Correction: A previous version of this article incorrectly put the number of Holocaust victims at 6 million. The regime of Nazi Germany killed an estimated 6 million Jews, but the estimated toll including Slavs, Poles, Gypsies, homosexuals and others is 11 million. This version has been corrected.

A view of the eternal flame in the remembrance hall at the U.S. Holocaust Museum. (Bill O'Leary/The Washington Post)

Decades ago, organizers of the U.S. Holocaust Memorial Museum determined that they would render both the broad sweep and horrifying detail of one of the 20th century’s most incomprehensible crimes against humanity: the Nazis’ slaughter of more than 11 million Jews, Slavs, Poles, Gypsies and homosexuals. Through artifacts, testimonials, art and architecture, the museum would be narrative and groundbreaking, a place to memorialize and educate.

The museum, which is celebrating its 20-year anniversary, offers programs that advance Holocaust knowledge and understanding, and advocates on behalf of genocide prevention worldwide.

Both publicly and privately funded, the museum, located on the Mall, attracts 1.6 million visitors annually and has hosted nearly 35 million visitors since its opening.

This year’s anniversary is marked by a Washington gathering of Holocaust survivors and World War II veterans, and a four-city national tour. This timeline offers museum highlights:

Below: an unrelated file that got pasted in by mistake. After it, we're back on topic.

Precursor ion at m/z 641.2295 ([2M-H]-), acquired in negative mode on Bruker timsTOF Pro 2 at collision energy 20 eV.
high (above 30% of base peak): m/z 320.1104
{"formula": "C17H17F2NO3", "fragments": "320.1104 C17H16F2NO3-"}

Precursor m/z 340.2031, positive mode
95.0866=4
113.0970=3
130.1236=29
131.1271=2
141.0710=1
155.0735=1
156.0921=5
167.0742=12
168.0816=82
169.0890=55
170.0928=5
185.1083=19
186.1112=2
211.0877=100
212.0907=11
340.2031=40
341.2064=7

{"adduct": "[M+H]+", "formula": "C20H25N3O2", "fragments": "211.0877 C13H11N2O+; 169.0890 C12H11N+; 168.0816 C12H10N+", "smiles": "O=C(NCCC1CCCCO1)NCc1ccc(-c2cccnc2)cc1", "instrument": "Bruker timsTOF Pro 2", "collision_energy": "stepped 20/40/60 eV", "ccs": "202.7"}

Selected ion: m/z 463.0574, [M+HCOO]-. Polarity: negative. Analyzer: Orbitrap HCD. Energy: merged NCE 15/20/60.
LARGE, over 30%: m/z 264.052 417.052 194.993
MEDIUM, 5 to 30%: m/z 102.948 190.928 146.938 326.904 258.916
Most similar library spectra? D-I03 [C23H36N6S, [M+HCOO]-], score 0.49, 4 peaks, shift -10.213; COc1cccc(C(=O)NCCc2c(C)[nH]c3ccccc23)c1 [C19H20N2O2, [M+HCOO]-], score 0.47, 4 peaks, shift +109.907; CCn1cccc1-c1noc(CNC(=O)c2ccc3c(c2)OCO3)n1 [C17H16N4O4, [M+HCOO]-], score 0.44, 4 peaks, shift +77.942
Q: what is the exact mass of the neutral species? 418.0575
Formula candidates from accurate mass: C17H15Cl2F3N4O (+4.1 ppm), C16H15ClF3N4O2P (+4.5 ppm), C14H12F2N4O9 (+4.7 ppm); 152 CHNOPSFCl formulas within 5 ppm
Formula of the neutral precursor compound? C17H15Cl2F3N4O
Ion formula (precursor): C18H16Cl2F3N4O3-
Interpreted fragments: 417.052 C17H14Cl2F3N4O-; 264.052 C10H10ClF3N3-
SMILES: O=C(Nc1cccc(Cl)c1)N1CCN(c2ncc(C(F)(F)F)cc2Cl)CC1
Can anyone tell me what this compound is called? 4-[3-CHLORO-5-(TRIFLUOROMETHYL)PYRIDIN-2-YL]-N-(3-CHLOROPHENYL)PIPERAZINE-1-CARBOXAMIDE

Congress authorized the U.S. Holocaust Memorial Museum to be a permanent memorial to all victims who perished in the Holocaust.


The museum is dedicated. President Bill Clinton gives the keynote address and Founding Chairman Elie Wiesel invokes his quote “For the dead and the living, we must bear witness,” which is etched in stone at the Hall of Remembrance. The crowd of thousands includes international delegations from countries affected by the Holocaust. The Dalai Lama was the first visitor.


Museum architect James Ingo Freed is awarded the American Institute of Architects’ National Honor Award. Freed and his family fled Nazi Germany in the late 1930s. He returned to European Holocaust sites for “visceral” inspiration for the museum’s design.


The Bringing the Lessons Home outreach and education program began with a five-year, $1 million grant from the Fannie Mae Foundation. The program for high school students provides tours, supplemental materials about the Holocaust and spring classes. In the summer, students participate in the Bringing the Lesson Home Ambassador Program.


The Committee on Conscience is established by the Holocaust Museum’s council to “work to halt acts of genocide or related crimes against humanity.” Early speakers include Richard Goldstone, a South African judge whose rulings helped defeat apartheid and served as chief U.N. prosecutor of genocide suspects in Rwanda and the former Yugoslavia.